# 10: Animales, 1

The Hunting

            In Pamplona they run the bulls on July 7, San Fermín. In Santa Cruz Etla the toros run every night from the fifth of May to the end of July. And they run by the thousands. Toros de lidia in Spain are a particularly ferocious breed of cattle.


Mexican toros are a tribe of rhinoceros beetles. About an inch and a half long. Black on the carapace, russet on the undercarriage. They have fierce jaws and sport a black horn on their snouts that they use to push twigs and stones and rival beetles out of their way. They live in holes in the ground near their two favorite foods: maguey cactus plants and fresno trees, which are a variety of ash. The adults come out of their holes, swarm, mate, and die. At least the males do.

They flip over on their backs, wave their little legs in the air a few times, flutter their wings, and just give it up. In their death throes they seem particularly attracted to street lights, so in the morning the asphalt (or dirt, or adoquinado) under every street light is pockmarked with black carcasses. By midday the traffic has squashed

them all flat. Qalba loves to roll in them, finding their stink to be a particularly alluring perfume.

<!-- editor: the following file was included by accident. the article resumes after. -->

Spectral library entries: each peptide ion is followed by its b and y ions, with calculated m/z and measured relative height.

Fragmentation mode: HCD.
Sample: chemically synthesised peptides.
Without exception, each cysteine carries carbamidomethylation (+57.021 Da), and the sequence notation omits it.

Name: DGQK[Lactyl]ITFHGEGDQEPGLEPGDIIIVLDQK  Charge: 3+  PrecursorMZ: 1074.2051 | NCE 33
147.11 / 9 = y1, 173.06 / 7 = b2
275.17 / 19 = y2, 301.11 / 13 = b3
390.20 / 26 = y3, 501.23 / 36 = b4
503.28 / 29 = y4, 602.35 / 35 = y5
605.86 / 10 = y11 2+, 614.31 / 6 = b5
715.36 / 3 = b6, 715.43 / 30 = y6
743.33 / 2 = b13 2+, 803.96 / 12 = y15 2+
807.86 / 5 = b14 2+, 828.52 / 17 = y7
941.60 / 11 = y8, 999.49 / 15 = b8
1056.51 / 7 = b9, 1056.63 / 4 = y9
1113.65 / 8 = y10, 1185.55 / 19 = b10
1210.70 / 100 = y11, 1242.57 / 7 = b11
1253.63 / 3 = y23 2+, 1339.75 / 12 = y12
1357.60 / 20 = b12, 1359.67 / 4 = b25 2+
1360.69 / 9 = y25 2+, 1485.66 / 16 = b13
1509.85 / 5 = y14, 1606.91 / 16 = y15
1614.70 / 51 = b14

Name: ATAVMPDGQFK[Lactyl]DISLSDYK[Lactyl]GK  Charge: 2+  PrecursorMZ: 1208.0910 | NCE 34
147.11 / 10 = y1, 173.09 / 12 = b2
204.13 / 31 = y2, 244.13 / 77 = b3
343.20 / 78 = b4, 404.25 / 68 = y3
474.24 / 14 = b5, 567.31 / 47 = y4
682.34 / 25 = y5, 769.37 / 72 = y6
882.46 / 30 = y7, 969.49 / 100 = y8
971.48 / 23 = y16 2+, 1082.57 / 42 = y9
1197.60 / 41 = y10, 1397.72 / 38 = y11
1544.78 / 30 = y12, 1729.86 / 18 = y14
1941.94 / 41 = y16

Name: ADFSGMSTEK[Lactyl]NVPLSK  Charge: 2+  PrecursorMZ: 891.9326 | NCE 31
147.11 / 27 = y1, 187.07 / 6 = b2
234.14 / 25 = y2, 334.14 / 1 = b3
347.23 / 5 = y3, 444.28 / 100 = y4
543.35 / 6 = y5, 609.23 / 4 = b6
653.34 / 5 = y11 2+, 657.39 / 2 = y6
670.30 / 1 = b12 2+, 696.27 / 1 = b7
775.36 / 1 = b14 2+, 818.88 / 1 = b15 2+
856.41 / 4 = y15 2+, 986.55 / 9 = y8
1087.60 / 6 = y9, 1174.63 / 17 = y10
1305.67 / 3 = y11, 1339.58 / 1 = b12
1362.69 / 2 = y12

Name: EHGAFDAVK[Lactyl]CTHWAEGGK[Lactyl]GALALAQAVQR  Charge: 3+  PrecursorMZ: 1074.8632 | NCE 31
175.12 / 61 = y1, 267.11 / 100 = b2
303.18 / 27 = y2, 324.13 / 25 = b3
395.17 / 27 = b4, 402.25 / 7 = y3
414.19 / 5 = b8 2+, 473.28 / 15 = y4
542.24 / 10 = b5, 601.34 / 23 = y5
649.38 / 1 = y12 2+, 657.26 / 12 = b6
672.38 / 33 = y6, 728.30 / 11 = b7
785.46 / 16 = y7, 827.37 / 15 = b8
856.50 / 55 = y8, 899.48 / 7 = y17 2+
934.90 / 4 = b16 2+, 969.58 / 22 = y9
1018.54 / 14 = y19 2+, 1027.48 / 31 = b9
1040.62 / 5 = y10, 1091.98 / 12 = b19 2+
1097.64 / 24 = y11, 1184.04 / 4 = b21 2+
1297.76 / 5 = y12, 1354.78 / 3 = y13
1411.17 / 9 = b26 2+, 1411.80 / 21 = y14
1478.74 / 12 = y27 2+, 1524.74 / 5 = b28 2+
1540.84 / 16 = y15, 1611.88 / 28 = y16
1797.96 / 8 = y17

Note: these toros are in no way related to the papier mache toros with their backs trammeled with exploding fireworks that the macho young men of the Etlas wear on their heads in all the valley’s festivals.

 

            The female toros, which to the untrained eye are indistinguishable from the males and are therefore not called vacas, after mating burrow back into the ground to lay their eggs. When the eggs hatch and the grubs emerge, they fatten themselves on the insides of maguey plants –of which we have none—and fresnos, of which we have one, which is happens to be the largest and shadiest tree on our property. When the grubs pupate and turn into toros, the adult beetles chomp their way out into the open air and begin the cycle anew. If you stand next to the fresno tree, you can hear the rustling hum of their chomping as they make their way to the outer bark. You don’t even have to stand all that close.